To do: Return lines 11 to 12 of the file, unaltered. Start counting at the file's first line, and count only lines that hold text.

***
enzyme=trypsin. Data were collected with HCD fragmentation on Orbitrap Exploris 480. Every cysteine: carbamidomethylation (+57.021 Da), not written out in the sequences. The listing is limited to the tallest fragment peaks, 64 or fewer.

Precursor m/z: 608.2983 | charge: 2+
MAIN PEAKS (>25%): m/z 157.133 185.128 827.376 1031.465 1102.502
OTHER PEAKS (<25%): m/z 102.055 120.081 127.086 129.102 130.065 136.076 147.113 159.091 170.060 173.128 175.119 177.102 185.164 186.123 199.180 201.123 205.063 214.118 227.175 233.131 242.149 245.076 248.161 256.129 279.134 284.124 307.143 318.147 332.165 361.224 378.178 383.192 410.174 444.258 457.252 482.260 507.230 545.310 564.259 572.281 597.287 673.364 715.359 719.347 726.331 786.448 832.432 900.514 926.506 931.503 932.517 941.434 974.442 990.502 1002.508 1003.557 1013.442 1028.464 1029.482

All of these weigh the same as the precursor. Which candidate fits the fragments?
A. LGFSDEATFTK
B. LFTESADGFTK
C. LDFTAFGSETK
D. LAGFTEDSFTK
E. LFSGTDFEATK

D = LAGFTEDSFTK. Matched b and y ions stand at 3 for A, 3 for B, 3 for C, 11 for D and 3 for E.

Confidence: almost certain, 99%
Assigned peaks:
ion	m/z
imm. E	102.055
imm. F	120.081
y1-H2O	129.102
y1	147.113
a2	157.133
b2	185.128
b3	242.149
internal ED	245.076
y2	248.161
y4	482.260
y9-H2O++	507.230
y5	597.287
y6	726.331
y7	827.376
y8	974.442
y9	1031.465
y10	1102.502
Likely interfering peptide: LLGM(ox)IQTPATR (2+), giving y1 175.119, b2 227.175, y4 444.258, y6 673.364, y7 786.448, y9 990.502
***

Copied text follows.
D = LAGFTEDSFTK. Matched b and y ions stand at 3 for A, 3 for B, 3 for C, 11 for D and 3 for E.

Confidence: almost certain, 99%